NPR logo 'Community' And The Art Of Confidence

Television

'Community' And The Art Of Confidence

Boy, are they doing good stuff on Community.

There is a solid amount of really funny comedy on right now, which hasn't been the case in quite some time. But while this season has brought great stuff from Modern Family and Glee and Parks & Recreation (which technically debuted last spring, but which has felt like a new show), Community is perhaps the least appreciated week-in and week-out delight of the season.

Watch the scene above, which is the opener from last week's episode, "Contemporary American Poultry."

Knowing what you're about and getting the inside joke right, after the jump.

Streets ahead. The first thing you need to know in order to appreciate all the levels at which this scene is firing is that show creator Dan Harmon had a run-in ("run-in" actually seems a little too hostile for what it was) with someone on Twitter who tossed out the insult, "Both Modern Family and Glee are streets ahead of your meta bull——." (Without the dashes.)

Harmon found the phrase "streets ahead," even (or maybe especially) in an insult directed at himself, absolutely hilarious, and he's been using it ever since. If you run a search on the phrase on this archive of his tweets, you will see just how much he loves it. And now, it made it into his show.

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What's great about this particular inside joke is that even if you don't follow Harmon on Twitter and have no familiarity with this at all, it's still funny. But if you know that he's essentially teasing an obnoxious detractor, it's much funnier.

Actual jokes. You can do as much awkward pausing and as much pop-culture referencing as you want, but your comedy isn't going to fly without jokes. Jokes that often go nowhere in particular. Jokes like, "I thought it was about crazy farm animals," which comes ten seconds into the show. It's not a reference, it's not arch, it's not ironic — it's just a joke. Set-up, punch line. Ba-dump-bump!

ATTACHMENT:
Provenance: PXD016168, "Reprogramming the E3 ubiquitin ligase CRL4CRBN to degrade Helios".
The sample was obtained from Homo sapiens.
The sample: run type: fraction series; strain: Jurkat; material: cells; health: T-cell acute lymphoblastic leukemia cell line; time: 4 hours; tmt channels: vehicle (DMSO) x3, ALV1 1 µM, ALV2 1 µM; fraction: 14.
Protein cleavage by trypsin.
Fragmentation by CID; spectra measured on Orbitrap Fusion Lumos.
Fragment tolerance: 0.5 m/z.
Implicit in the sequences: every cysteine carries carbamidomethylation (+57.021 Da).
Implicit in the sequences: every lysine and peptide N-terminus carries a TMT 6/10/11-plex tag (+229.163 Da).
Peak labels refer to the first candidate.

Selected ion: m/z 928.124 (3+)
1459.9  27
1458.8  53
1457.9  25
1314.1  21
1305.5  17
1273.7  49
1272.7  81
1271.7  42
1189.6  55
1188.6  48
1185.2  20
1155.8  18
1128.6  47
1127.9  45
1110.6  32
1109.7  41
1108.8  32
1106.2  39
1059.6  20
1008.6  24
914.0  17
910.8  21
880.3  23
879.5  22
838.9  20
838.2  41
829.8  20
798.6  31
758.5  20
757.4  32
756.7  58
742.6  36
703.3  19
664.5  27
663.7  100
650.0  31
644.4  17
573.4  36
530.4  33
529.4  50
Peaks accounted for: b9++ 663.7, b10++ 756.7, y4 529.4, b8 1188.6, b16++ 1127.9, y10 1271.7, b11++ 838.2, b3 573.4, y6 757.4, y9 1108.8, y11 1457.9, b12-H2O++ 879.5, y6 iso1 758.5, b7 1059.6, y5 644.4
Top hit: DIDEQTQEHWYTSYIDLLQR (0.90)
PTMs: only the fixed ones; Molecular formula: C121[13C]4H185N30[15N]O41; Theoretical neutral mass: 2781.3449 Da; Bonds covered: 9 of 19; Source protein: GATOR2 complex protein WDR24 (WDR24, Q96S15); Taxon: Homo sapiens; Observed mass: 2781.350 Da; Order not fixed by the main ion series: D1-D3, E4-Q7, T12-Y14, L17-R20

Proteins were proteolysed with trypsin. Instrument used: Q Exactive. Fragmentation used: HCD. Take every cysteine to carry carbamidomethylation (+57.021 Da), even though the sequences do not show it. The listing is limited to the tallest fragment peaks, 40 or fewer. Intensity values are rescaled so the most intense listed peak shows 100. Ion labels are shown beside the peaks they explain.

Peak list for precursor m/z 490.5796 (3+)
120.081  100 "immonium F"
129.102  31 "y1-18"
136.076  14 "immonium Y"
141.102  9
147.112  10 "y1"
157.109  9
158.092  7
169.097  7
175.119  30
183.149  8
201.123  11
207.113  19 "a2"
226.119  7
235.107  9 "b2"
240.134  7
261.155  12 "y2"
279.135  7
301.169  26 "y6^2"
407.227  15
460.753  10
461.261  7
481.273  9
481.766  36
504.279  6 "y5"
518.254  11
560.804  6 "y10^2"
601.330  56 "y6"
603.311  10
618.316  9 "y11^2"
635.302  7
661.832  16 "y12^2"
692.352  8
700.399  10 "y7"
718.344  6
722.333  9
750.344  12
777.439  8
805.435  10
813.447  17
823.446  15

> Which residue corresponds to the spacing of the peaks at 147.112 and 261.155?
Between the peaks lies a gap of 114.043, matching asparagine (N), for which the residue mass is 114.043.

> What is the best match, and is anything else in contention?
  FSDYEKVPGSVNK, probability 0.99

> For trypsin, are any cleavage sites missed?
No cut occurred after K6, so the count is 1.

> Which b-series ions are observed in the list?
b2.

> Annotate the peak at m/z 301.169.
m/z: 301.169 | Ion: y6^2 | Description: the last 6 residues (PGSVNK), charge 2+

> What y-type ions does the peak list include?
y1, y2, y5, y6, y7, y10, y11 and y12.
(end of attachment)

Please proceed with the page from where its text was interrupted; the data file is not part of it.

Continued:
Casting. The engine that runs the show is the energy of these people sitting around this table, and they frequently use a lot of them at the same time. It's critical that, although stories frequently go spelunking in the minds of one or more of these characters and find something new, all the actors know precisely what they're doing. This episode, for instance, goes on to give some great new notes to Abed (Danny Pudi), without changing the fact that Abed is Abed and Pudi has clearly understood him from episode/scene/moment number one.

Balance. The biggest name in this cast when the show started was Chevy Chase if you're talking about name recognition, or Joel McHale if you're talking about pop-culture credibility. It would have been very easy to build it as a showcase for one or both of them, but that's not what happened. Building on the foundation of these all-in study-group scenes, they've stuck very faithfully to the ensemble idea. While certain characters have been dominant for a couple of episodes here or there and McHale is still at the story's center, everybody gets a solid supply of moments, and it's hard to think of a show that so frequently uses the entire cast as a unit.

Confidence. Community's most crucial quality is confidence. It's hard to demonstrate with any one scene, but there's a very defined vision of what this show is supposed to be. They've embraced the idea of pop-culture references, yes, but they do it with sure-footed joy, not with the grasping sense that they want the laugh for the reference itself. It takes a strong sense of identity to throw as many kinds of comedy into the mix as they use here — this episode basically becomes one long Goodfellas send-up — with some Godfather and Mean Girls and Sixteen Candles thrown in — but that doesn't mean you don't end it with this.

This is, for lack of a more refined phrase, a very happy comedy. It's not an angry comedy, or a cynical comedy, or a dark comedy. It's upbeat and good-natured, but still lean and sharp. It's already been renewed for next season, which will surely continue to be ... how would we say? ... streets ahead of much of what's been passing for comedy for the last few years.